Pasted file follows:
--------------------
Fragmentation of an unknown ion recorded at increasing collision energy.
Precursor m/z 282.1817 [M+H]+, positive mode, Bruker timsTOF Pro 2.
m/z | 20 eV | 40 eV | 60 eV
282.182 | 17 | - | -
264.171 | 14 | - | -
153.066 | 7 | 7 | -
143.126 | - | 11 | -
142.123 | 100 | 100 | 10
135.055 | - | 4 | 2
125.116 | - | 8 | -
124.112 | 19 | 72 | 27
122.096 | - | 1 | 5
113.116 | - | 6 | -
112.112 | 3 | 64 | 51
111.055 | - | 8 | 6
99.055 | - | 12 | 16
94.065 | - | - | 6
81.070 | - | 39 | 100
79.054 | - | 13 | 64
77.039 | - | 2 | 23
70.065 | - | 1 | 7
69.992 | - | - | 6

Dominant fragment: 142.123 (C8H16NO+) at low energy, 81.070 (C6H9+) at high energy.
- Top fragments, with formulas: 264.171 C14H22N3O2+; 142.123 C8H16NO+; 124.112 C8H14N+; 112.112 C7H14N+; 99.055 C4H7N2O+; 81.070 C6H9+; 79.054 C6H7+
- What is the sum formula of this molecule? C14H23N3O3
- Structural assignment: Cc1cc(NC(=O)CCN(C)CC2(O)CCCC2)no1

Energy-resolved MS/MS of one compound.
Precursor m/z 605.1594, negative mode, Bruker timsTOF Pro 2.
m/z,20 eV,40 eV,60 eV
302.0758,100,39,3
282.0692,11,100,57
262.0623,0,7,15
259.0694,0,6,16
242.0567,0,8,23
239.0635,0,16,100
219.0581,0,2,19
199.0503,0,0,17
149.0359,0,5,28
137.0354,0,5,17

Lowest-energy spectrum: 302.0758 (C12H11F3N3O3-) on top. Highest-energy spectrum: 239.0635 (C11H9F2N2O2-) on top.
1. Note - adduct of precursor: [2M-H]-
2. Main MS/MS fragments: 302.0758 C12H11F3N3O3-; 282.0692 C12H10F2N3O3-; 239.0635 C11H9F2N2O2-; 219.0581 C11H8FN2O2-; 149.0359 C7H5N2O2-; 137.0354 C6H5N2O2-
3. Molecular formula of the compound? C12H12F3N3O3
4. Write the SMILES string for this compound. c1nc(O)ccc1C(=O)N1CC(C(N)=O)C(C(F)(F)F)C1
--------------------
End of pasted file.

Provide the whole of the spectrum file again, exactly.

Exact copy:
Fragmentation of an unknown ion recorded at increasing collision energy.
Precursor m/z 282.1817 [M+H]+, positive mode, Bruker timsTOF Pro 2.
m/z | 20 eV | 40 eV | 60 eV
282.182 | 17 | - | -
264.171 | 14 | - | -
153.066 | 7 | 7 | -
143.126 | - | 11 | -
142.123 | 100 | 100 | 10
135.055 | - | 4 | 2
125.116 | - | 8 | -
124.112 | 19 | 72 | 27
122.096 | - | 1 | 5
113.116 | - | 6 | -
112.112 | 3 | 64 | 51
111.055 | - | 8 | 6
99.055 | - | 12 | 16
94.065 | - | - | 6
81.070 | - | 39 | 100
79.054 | - | 13 | 64
77.039 | - | 2 | 23
70.065 | - | 1 | 7
69.992 | - | - | 6

Dominant fragment: 142.123 (C8H16NO+) at low energy, 81.070 (C6H9+) at high energy.
- Top fragments, with formulas: 264.171 C14H22N3O2+; 142.123 C8H16NO+; 124.112 C8H14N+; 112.112 C7H14N+; 99.055 C4H7N2O+; 81.070 C6H9+; 79.054 C6H7+
- What is the sum formula of this molecule? C14H23N3O3
- Structural assignment: Cc1cc(NC(=O)CCN(C)CC2(O)CCCC2)no1

Energy-resolved MS/MS of one compound.
Precursor m/z 605.1594, negative mode, Bruker timsTOF Pro 2.
m/z,20 eV,40 eV,60 eV
302.0758,100,39,3
282.0692,11,100,57
262.0623,0,7,15
259.0694,0,6,16
242.0567,0,8,23
239.0635,0,16,100
219.0581,0,2,19
199.0503,0,0,17
149.0359,0,5,28
137.0354,0,5,17

Lowest-energy spectrum: 302.0758 (C12H11F3N3O3-) on top. Highest-energy spectrum: 239.0635 (C11H9F2N2O2-) on top.
1. Note - adduct of precursor: [2M-H]-
2. Main MS/MS fragments: 302.0758 C12H11F3N3O3-; 282.0692 C12H10F2N3O3-; 239.0635 C11H9F2N2O2-; 219.0581 C11H8FN2O2-; 149.0359 C7H5N2O2-; 137.0354 C6H5N2O2-
3. Molecular formula of the compound? C12H12F3N3O3
4. Write the SMILES string for this compound. c1nc(O)ccc1C(=O)N1CC(C(N)=O)C(C(F)(F)F)C1